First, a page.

Then, Shannon let me go off the rails—I developed recipes for fresh pasta dyed pink with Manischewitz wine for Valentine’s Day, and hamantaschen-shaped Jello shots for Purim (a holiday that is apparently all about booze, something my relatives never shared with me). Permission from another Jewish person to move beyond the stuffier dishes of my childhood and embrace flavors that appealed to me, in fact, brought me closer to the spiritual meaning behind the food.

Permission from another Jewish person to move beyond the stuffier dishes of my childhood and embrace flavors that appealed to me, in fact, brought me closer to the spiritual meaning behind the food.

There’s an ongoing argument between cooks about whether recipes should be accompanied by stories. Some feel strongly that recipes should exist independently of narrative—just give the instructions and leave it alone. But I think when that context is removed, so too goes a recipe’s ethos. Will skipping the explanation make a recipe fail? No. But without understanding why matzo or gefilte fish are significant to Jewish culture, one might turn up their nose seeing them on an ingredients list.

Take traditional Seder plate components, which are purposefully too bitter and too sweet, as they represent the roses and thorns of the enslaved Jews’ time in Egypt. I certainly wouldn’t eat parsley dipped in salt water (known as karpas) or a very hard-boiled egg (beitzah) outside of Passover, but the backdrop of the holiday—and knowing that millions of other Jews are eating the very same things this week—makes them taste exactly right.

Got a family recipe you'd like to share? Email [email protected] for a chance to be featured.

9 Comments

Nancy April 23, 2019
You're both right.
But the editors were wrong.
Rebecca rightfully points out that her recipe includes ways to make this brisket dish suitable for Passover - leave out rolls, get ones that are Kosher-for-Passover, serve over rice (if your ethnic group or rabbi permits kitniyot).
Charles, Maryea and Terry who wrote in suggesting she learn the kosher laws or that it's not appropriate to post this article just before Passover are also right.
It just doesn't look like a Passover-suitable article or recipe.
Nor would anyone who observes that holiday with its ban on grains and fermented produce have any interest in reading or studying that recipe.
Rather, the burden of inappropriate timing and selection rests on the editors, who could have posted this article any of the other eleven months of the year.
And they could have posted, instead, something more obviously suitable and/or interesting a few days before Passover started.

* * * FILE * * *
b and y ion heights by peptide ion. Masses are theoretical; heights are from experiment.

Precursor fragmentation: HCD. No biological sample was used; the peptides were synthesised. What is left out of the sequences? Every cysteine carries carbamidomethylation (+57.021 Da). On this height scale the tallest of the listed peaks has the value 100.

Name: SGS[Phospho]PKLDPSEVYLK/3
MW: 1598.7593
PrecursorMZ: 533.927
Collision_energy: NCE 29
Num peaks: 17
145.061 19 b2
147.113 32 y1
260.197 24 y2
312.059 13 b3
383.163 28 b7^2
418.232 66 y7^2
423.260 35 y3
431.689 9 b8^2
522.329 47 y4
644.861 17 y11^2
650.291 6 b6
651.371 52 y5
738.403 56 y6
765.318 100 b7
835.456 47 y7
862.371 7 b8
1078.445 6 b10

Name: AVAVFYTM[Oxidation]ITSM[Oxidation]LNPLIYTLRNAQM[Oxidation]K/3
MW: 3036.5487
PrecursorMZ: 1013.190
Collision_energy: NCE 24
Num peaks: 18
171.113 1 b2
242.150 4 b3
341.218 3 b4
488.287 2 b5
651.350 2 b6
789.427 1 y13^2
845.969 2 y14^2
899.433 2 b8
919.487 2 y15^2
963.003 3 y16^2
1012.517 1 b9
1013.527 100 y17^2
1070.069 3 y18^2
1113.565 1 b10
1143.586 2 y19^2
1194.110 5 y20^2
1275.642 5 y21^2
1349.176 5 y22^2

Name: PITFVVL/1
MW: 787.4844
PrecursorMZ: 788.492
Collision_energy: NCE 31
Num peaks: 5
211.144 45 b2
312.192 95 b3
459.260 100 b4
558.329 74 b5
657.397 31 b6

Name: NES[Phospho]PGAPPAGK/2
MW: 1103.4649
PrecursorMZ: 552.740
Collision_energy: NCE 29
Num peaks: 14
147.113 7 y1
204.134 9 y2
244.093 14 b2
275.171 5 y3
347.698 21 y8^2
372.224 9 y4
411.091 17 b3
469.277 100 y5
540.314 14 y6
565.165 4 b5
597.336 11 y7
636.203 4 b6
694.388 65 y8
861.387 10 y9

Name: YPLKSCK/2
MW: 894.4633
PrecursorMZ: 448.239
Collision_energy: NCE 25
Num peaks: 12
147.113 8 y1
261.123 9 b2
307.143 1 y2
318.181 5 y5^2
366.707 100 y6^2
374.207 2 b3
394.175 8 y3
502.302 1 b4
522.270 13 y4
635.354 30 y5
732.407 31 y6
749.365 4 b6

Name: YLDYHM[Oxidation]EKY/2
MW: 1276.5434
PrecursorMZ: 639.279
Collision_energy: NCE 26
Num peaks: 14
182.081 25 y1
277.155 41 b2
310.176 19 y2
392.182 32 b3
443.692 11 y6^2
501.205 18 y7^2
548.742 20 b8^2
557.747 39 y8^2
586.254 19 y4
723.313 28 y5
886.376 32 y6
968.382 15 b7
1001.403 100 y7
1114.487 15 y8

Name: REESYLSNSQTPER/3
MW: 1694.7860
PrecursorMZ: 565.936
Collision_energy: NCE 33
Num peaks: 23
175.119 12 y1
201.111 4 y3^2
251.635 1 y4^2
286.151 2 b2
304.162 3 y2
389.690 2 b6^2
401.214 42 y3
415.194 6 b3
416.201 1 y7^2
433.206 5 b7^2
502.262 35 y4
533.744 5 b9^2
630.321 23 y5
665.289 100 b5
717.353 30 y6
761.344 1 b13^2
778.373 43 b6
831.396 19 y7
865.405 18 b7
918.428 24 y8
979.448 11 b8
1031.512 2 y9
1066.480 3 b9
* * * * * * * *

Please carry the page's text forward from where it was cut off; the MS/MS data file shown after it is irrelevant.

Charles April 23, 2019
Thank you for the article. I hope that our rich culinary heritage inspires you to dig deeper into other aspects of living Jewishly, including kashering & keeping kosher. In any case, good article. Chag kasher v'same'ach ! Happy Passover.
 
Maryea M. April 21, 2019
Umm... if she's eating those buns during the 'Feast of Unleavened Bread' than she's doing it wrong... I know she said she's not religious, but come on!!
 
Author Comment
Rebecca F. April 22, 2019
Hi Maryea, I recommend you actually read my full recipe for the sandwiches, where you’d find that I do address the myriad ways you can make this recipe kosher for Passover. I also link to a website where you can purchase buns that are kosher for Passover. Have a great day :)
 
Maryea M. April 23, 2019
With all the yeast & leaven (in the buns from the link), I don't know how they could advertise them appropriate for Passover!! (and I'm not even Jewish)... I DO think the sandwich filling would taste even better on a piece of matzo than a roll though.
 
Terry April 21, 2019
Wow! What chutzpah. Promoting brisket "sandwiches" and Ima's bread during Passover. Not a single Pesach recipe. Not cool - at all.
 
Whitney April 21, 2019
Seriously, how could she possibly know what would have been used as a promotional tool on her post. If you look for trouble, you’ll find it. Happy Passover!
 
Author Comment
Rebecca F. April 21, 2019
Hi Terry! I don’t control which recipes auto-populate as other Food52 links within the story. As for the brisket sandwiches, I recommend you actually read my recipe, where you’d find that I do address the myriad ways you can make this recipe kosher for Passover. I also link to a website where you can purchase buns that are kosher for Passover. Have a great day :)
 
jhay April 16, 2019
When you include foods that the diaspora gave to the world, there's almost no limitation for what is Jewish food: British fish and chips, the Bene Israel and Baghdadi communities of India, Sicilian eggplant dishes and Roman fried carciofi alla giudia and Venetian sarde en soar ... the influences are endless and constantly surprising.